Whenever you see a glaze come over the sky in the fall or early winter, it means one thing - cold and more moist air is moving in. You could tell it was like that because we had a lot of cirrus clouds and their cousin - cirrostratus. These clouds are made up of ice crystals as opposed to suspended water drops found in most other kinds of clouds. As the sunlight passes through these crystals, the light is bent or refracted. Its similar to what happens in a prism. Because the crystals are hexagonal-shaped plates, the refracted light always ends up 22 degrees from the sun and can usually seen on both sides of the sun.
Along with the sundogs, I also saw a lot of white lines stretched across the sky like this:
These are called contrails and they are basically the exhaust from jet planes that fly around 30,000 feet. Since the planes are always flying, you might wonder why we don't always see the contrails. The answer lies in what kind of air the planes are flying through. If the air is dry and cold (and it usually is at 30,000 feet), the exhaust, which comes out of the engines fairly hot may simply evaporate. From the ground, you might not see anything at all. The exhaust from the planes adds moisture to the air around it and it the air is already fairly moist, the exhaust condenses into a trail of water vapor or ice crystals. That makes a trail as the plane is flying and that's the white line we can see from the ground.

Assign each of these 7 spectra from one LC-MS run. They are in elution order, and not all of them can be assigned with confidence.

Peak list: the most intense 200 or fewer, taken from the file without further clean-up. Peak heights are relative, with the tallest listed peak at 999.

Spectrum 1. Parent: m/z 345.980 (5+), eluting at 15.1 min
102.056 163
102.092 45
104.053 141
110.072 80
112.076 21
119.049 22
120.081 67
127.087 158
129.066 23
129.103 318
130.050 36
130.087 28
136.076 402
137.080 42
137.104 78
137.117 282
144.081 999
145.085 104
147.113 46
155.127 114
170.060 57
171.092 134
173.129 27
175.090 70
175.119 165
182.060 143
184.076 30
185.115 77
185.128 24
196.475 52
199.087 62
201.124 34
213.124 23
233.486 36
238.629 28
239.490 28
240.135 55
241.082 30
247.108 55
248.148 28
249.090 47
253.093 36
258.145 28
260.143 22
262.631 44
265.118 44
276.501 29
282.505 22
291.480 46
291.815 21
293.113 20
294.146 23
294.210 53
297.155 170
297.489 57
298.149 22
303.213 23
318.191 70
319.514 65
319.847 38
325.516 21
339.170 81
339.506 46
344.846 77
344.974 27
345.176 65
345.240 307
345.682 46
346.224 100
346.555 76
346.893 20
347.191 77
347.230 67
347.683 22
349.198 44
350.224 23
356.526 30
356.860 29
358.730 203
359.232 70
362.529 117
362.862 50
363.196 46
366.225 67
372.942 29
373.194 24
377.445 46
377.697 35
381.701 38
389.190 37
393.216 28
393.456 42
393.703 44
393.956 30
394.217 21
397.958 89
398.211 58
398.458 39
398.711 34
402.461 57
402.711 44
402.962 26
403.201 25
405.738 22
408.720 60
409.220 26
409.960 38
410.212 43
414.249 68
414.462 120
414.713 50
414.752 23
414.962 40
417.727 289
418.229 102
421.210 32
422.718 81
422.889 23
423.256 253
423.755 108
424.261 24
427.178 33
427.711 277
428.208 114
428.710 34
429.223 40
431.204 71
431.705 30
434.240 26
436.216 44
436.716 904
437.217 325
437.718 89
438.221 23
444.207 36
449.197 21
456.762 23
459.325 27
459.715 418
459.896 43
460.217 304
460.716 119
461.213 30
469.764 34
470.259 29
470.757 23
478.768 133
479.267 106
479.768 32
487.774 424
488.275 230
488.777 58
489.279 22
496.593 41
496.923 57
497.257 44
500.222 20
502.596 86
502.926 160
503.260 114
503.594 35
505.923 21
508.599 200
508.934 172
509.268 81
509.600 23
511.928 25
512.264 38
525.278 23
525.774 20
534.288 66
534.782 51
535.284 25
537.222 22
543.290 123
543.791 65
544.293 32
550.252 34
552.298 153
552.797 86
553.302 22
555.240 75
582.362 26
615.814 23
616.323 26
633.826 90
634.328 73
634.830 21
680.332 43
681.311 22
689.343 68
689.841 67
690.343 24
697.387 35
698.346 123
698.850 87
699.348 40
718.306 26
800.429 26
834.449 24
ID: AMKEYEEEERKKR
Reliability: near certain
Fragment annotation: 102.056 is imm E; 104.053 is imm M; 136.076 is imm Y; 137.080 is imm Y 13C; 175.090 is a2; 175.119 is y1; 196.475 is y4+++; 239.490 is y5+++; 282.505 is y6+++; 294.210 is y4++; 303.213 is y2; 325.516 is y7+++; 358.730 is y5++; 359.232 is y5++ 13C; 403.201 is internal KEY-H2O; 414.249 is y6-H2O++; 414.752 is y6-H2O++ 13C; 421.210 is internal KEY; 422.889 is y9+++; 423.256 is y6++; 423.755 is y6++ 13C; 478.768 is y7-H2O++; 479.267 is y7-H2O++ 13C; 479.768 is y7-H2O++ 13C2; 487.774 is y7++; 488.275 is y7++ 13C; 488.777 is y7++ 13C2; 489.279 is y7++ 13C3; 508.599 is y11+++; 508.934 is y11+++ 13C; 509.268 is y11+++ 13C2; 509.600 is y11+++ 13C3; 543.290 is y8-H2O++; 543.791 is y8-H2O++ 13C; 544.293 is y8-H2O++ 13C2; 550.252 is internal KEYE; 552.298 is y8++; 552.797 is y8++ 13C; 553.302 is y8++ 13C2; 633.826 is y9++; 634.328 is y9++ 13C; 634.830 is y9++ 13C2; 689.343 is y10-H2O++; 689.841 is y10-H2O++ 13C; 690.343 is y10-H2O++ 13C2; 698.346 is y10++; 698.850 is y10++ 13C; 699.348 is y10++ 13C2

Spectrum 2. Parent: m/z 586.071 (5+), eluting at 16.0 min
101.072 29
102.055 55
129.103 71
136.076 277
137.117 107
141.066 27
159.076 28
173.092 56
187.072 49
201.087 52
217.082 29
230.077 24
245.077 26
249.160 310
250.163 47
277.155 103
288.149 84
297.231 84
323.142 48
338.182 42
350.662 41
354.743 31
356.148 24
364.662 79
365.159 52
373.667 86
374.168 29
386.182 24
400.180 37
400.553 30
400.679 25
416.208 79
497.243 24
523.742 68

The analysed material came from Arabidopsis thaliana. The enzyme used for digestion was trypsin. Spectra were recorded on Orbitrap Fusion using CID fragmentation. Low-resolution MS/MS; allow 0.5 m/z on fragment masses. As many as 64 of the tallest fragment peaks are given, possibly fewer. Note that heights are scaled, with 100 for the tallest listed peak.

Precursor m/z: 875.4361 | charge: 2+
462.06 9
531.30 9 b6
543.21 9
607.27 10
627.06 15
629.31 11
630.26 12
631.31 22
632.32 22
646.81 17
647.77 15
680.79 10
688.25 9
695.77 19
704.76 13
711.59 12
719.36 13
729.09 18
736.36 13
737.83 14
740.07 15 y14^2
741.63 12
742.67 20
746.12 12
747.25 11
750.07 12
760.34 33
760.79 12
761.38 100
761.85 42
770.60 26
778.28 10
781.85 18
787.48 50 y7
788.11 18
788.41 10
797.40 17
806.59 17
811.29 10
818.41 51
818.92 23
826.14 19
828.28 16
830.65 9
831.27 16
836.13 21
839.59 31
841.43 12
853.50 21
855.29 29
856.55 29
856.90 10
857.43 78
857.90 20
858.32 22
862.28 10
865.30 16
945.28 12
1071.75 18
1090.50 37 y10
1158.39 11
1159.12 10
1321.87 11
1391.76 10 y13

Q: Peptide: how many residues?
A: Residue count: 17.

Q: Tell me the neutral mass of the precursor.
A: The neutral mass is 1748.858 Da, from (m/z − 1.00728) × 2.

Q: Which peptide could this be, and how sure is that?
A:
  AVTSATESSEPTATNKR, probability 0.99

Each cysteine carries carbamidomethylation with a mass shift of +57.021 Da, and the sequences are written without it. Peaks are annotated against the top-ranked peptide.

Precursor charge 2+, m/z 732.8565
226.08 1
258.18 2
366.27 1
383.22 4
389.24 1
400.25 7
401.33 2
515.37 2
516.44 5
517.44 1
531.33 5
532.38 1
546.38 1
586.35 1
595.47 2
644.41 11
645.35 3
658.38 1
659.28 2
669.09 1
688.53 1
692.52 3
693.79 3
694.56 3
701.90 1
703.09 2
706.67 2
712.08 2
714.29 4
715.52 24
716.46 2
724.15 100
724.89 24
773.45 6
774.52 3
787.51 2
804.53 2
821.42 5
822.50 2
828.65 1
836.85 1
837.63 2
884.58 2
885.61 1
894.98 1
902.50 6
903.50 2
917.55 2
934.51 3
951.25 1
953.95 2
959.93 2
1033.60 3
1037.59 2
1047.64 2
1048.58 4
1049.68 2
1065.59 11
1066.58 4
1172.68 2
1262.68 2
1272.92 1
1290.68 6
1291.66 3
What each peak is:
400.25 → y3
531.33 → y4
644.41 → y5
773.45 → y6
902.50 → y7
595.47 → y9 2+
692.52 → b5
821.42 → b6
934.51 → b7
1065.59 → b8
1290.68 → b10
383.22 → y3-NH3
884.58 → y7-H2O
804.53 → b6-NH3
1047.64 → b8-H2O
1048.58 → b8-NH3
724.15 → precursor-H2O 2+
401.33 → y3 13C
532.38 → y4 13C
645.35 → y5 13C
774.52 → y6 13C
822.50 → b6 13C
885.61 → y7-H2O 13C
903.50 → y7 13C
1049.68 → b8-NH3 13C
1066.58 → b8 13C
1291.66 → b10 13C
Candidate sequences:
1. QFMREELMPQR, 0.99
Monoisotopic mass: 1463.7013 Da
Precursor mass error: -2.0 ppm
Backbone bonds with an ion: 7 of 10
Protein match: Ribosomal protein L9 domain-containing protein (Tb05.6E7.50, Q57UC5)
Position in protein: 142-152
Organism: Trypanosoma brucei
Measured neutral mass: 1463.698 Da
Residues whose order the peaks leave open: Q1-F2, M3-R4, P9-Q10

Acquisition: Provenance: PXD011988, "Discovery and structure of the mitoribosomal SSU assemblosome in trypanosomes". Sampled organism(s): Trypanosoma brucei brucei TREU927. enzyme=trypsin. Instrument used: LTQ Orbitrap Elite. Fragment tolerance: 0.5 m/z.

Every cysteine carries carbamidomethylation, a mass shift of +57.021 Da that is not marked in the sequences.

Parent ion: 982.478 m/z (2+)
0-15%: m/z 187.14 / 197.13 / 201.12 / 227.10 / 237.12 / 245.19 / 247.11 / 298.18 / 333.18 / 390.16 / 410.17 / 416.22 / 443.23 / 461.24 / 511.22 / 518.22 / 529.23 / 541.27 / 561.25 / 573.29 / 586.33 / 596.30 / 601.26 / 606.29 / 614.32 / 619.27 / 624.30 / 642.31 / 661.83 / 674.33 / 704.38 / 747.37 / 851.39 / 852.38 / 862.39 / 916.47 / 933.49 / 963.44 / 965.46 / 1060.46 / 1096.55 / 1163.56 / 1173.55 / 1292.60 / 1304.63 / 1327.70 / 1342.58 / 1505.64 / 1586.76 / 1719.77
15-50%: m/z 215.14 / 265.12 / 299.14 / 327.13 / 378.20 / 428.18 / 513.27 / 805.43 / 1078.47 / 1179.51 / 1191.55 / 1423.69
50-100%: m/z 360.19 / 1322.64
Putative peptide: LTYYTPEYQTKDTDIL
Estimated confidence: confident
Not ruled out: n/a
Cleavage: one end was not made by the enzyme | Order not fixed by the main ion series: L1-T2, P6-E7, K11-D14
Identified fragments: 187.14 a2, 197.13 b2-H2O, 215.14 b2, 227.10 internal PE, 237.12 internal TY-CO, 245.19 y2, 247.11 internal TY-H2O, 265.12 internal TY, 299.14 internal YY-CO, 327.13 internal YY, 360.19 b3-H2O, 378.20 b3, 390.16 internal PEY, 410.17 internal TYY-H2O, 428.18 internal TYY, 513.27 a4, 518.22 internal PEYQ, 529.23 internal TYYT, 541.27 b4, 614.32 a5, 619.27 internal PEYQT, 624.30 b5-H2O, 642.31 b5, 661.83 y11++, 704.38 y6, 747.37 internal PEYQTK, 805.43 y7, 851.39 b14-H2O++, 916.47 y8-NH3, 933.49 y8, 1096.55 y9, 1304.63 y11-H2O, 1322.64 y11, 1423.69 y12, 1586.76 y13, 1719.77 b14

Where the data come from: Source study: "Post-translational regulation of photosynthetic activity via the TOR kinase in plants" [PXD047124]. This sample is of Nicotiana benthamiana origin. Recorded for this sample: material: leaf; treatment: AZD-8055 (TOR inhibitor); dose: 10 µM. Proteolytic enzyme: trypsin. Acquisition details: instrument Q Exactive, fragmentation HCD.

Either way, it is a sign of change because when the atmosphere becomes more moist in the fall and winter it can set the stage for rain or snow if a cold front or low pressure system is moving our way. As it turns out, the days after Tuesday have been mostly cloudy owing to the increase in moisture over Georgia.
Just goes to show that even if we didn't have all the fancy computers, we could expect certain kinds of weather changes by just looking up and observing.